History of American Journalism
Joseph Pulitzer (1847-1911) was the owner and editor of the New York World and the benefactor of the Pulitzer Prize. Born in Hungary, he gained passage to America in 1864 by enlisting with a Union Army recruiter in Hamburg, Germany. After the Civil War, he worked on a German-language paper in St. Louis, became a United States citizen, passed the Missouri state bar, and won a seat in the Missouri state legislature. In 1878, he purchased the St. Louis Dispatch for $2500; by 1883, he was netting more than $80,000 a year from the paper.
In 1883, Pulitzer acquired the New York World from Jay Gould. Formerly a religious penny paper, the World under Pulitzer grew into one of the city's most profitable secular penny papers. In 1896, he engaged in a fierce circulation battle with William Randolph Hearst's New York Journal. The Spanish-American War provided Pulitzer and Hearst with the material for sensational headlines; both publishers printed distorted, exaggerated stories aimed at attracting new readers. The two editors were subsequently criticized for engaging in "yellow journalism."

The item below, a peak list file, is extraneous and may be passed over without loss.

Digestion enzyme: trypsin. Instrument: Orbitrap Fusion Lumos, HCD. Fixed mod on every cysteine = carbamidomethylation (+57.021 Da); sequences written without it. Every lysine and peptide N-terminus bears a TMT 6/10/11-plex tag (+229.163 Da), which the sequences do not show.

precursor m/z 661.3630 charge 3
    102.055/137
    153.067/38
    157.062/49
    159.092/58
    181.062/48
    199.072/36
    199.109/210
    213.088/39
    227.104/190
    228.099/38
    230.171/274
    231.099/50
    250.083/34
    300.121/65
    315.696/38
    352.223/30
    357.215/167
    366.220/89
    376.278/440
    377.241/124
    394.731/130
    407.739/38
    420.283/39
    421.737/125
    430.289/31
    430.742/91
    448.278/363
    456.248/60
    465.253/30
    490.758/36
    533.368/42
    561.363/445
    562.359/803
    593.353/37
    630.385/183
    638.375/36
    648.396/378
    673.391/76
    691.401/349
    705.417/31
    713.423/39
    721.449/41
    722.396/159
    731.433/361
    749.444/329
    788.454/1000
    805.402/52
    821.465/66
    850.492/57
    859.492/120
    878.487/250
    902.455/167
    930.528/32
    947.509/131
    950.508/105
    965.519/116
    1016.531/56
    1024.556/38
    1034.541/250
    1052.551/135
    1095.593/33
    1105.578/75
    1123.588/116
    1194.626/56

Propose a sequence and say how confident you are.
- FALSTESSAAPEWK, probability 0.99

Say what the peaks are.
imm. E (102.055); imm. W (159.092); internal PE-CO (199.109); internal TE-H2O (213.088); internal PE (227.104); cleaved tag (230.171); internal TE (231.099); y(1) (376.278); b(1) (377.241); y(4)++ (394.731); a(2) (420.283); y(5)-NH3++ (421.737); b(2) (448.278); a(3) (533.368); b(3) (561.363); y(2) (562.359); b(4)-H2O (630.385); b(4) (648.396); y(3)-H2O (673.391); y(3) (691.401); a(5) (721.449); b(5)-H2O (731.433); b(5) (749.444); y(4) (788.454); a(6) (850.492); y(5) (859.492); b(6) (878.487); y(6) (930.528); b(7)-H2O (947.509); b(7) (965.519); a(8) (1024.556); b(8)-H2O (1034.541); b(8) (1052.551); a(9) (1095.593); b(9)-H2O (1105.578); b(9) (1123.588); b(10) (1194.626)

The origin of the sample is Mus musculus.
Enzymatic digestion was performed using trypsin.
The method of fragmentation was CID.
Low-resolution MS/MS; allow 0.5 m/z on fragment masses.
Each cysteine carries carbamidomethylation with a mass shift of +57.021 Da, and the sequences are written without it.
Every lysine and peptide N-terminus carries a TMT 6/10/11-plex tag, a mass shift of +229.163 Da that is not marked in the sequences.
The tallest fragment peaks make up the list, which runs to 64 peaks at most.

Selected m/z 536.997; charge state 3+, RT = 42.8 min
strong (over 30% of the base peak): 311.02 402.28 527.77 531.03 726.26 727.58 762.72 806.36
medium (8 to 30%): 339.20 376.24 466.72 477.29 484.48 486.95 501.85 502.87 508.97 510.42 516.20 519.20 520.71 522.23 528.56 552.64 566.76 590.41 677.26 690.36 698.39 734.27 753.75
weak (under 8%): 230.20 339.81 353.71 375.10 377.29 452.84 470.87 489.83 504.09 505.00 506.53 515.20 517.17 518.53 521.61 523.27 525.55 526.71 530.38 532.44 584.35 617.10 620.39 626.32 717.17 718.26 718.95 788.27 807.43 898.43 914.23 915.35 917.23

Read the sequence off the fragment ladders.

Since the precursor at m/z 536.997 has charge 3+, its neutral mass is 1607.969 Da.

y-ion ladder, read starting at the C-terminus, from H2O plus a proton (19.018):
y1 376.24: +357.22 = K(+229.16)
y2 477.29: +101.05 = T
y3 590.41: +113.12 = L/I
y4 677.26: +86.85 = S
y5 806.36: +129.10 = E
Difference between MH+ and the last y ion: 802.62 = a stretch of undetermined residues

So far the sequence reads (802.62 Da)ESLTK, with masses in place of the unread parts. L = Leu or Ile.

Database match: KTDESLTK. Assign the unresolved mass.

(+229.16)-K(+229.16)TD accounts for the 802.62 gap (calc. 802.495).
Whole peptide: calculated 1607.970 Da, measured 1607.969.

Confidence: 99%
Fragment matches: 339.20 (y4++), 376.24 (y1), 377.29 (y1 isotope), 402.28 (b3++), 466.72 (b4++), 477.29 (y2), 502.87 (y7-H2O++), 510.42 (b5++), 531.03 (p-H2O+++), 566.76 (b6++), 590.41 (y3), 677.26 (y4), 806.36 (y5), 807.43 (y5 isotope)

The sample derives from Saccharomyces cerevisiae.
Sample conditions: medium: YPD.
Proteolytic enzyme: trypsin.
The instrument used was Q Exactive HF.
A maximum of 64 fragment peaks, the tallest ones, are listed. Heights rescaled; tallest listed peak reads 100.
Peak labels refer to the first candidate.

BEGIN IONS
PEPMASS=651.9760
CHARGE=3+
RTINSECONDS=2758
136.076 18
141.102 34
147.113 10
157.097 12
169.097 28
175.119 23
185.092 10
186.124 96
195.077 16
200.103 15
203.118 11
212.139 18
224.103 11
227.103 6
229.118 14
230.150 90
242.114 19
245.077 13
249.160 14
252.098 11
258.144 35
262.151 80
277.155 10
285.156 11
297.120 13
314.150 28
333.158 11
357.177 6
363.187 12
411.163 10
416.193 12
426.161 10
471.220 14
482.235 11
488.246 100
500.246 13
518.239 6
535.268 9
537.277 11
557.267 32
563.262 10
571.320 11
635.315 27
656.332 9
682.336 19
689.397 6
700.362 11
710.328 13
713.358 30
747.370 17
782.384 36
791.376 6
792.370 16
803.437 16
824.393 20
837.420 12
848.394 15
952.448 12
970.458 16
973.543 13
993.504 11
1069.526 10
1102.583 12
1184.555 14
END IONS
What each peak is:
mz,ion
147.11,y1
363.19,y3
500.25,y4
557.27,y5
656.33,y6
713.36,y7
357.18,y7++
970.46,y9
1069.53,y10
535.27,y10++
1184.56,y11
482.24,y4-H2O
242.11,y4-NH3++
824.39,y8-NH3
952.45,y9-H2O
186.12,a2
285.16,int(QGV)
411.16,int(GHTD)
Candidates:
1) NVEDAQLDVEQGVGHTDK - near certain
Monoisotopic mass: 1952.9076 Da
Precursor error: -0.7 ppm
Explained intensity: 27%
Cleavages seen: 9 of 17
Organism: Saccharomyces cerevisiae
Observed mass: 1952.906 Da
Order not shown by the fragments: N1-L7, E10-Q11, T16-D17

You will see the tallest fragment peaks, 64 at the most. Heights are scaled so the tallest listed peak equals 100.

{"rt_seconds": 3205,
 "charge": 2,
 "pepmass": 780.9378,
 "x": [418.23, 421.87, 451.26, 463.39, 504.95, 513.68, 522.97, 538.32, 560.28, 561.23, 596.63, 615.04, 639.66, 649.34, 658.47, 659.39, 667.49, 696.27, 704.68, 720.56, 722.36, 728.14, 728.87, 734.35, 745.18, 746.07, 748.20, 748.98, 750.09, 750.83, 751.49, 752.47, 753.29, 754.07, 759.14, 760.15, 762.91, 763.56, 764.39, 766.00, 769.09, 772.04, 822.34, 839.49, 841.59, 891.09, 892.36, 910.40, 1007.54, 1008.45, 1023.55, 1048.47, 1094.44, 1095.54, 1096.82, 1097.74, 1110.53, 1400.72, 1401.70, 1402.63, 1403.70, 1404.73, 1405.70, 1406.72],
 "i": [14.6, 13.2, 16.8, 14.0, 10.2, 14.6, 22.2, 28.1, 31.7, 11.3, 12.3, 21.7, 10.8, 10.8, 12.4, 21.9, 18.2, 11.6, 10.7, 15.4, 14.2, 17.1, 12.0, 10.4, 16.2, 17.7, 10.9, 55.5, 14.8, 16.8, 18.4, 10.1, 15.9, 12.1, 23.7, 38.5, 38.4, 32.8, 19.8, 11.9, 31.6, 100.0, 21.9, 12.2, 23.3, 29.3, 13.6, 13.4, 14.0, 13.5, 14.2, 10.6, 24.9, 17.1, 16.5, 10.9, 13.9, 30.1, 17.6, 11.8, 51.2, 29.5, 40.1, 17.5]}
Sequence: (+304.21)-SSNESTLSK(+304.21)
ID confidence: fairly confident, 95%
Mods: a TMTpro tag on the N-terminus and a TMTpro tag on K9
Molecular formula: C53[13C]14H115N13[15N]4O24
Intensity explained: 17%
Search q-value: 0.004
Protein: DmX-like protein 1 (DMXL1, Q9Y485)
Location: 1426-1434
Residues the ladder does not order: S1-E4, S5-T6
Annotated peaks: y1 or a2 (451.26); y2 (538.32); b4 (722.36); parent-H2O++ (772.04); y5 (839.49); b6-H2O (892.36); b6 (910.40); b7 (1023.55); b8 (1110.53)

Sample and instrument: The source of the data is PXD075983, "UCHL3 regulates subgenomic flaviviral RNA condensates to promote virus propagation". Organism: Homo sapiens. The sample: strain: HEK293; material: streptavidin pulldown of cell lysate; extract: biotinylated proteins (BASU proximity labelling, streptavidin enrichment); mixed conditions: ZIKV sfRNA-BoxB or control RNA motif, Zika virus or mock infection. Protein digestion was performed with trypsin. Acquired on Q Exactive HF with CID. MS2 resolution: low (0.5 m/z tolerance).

After the war, Pulitzer tried to rebuild his paper's reputation as a serous source of news. He lost the circulation battle with Hearst, but by the time of Pulitzer's death the World was more respected as a serious newspaper. In his will, Pulitzer bequeathed funds for the founding of a graduate school of journalism at Columbia University and the creation of a set of annual awards in journalism and literature subsequently named the Pulitzer Prize.